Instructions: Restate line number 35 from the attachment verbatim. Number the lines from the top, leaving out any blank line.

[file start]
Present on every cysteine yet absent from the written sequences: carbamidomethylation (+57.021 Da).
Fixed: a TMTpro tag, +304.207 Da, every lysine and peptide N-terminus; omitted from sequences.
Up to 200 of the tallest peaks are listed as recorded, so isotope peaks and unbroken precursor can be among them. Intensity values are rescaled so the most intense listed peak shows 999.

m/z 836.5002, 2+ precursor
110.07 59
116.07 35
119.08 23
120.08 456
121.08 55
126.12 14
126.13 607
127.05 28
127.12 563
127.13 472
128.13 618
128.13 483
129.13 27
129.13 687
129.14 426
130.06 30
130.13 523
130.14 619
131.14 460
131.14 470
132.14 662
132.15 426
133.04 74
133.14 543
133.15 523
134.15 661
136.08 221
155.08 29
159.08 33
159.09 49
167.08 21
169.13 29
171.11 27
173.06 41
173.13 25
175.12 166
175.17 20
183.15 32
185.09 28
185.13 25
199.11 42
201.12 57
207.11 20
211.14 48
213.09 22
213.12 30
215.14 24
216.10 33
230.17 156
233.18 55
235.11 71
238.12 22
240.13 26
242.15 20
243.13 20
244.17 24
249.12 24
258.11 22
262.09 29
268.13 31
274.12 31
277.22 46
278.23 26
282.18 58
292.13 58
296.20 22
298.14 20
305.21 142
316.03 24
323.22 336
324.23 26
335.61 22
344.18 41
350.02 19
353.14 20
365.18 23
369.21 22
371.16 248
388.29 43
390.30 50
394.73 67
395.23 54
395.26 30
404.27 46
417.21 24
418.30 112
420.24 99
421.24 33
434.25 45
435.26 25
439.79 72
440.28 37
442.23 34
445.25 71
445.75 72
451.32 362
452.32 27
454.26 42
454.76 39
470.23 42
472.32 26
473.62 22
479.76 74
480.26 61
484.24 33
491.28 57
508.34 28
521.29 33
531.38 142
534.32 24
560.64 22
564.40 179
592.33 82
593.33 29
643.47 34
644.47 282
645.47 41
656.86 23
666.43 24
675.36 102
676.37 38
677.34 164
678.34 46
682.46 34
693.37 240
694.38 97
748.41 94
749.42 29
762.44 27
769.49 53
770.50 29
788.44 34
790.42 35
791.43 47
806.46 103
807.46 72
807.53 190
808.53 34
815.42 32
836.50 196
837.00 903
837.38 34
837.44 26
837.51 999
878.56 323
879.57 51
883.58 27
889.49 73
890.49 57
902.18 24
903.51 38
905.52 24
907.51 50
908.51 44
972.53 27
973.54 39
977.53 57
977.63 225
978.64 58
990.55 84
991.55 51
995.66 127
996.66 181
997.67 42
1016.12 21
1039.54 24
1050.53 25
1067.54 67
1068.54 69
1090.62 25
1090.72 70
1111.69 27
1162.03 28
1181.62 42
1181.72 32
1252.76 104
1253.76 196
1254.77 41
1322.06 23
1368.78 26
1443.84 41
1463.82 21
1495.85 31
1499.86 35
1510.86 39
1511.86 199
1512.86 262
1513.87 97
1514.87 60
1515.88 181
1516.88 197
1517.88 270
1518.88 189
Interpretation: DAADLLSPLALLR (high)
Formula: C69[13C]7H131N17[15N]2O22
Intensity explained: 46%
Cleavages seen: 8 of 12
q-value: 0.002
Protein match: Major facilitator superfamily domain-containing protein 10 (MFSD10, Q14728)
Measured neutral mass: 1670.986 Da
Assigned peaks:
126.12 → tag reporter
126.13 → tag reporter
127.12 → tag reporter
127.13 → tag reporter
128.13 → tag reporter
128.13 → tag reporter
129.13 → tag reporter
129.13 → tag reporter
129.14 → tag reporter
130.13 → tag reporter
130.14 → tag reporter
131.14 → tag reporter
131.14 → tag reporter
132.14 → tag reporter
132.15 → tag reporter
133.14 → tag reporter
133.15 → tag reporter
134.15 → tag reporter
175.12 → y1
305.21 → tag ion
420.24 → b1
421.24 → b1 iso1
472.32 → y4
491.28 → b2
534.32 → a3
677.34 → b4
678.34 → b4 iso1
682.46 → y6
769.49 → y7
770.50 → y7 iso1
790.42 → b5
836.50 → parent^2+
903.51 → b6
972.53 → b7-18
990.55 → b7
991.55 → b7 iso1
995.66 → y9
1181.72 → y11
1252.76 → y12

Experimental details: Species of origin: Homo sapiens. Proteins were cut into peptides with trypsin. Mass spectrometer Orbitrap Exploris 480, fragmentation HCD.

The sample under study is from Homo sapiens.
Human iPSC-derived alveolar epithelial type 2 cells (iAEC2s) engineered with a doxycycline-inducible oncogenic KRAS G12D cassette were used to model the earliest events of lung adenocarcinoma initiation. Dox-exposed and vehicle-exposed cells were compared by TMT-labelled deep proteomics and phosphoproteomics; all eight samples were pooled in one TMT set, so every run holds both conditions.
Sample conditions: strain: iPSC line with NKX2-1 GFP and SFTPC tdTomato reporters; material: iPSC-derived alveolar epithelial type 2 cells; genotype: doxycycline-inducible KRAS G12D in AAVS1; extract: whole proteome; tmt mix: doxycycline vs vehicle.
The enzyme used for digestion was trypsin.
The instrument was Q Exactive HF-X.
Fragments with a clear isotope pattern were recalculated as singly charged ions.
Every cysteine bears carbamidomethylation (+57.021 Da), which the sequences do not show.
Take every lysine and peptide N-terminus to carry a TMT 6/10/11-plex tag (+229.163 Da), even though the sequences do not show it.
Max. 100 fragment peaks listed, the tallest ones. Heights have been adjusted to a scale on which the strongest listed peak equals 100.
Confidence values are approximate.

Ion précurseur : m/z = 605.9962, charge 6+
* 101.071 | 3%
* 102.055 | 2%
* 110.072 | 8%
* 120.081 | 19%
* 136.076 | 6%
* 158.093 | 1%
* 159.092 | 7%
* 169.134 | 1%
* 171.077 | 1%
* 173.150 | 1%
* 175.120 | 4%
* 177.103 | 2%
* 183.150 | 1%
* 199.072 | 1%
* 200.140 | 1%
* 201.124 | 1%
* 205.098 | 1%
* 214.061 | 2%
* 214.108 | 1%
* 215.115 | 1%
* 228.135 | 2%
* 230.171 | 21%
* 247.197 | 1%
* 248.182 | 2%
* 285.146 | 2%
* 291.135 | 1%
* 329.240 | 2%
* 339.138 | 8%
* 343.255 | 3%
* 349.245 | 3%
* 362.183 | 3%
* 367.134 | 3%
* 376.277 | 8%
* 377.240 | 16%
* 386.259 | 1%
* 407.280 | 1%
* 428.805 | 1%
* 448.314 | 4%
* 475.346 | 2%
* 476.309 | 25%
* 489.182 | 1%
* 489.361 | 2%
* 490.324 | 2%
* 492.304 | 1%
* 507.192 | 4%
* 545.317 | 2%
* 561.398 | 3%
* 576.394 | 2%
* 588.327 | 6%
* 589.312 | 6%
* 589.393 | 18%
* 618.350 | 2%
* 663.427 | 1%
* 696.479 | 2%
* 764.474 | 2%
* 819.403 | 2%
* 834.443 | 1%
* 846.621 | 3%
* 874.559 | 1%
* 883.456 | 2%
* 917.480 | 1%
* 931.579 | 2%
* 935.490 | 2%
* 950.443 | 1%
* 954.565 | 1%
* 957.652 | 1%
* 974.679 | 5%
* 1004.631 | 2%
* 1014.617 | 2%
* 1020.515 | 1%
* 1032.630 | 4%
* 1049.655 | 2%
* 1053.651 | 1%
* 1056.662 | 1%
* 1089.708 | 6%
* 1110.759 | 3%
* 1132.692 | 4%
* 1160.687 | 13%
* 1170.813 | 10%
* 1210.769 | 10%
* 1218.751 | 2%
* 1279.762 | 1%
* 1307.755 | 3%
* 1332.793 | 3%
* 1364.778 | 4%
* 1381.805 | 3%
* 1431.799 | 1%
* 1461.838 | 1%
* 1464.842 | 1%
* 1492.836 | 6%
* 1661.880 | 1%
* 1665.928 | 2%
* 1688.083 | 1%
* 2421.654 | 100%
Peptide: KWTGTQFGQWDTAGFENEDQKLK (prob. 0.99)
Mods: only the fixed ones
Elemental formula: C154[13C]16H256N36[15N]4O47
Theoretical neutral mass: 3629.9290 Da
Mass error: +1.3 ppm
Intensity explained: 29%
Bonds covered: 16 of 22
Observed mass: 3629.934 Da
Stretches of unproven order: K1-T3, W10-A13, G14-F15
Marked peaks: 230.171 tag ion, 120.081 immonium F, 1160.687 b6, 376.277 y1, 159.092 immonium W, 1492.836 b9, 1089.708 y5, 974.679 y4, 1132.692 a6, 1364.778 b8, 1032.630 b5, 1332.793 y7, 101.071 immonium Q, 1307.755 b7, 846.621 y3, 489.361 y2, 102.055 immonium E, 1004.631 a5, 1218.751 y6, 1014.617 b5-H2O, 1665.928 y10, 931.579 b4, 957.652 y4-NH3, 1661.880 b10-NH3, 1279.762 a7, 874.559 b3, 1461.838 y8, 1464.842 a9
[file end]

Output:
167.08 21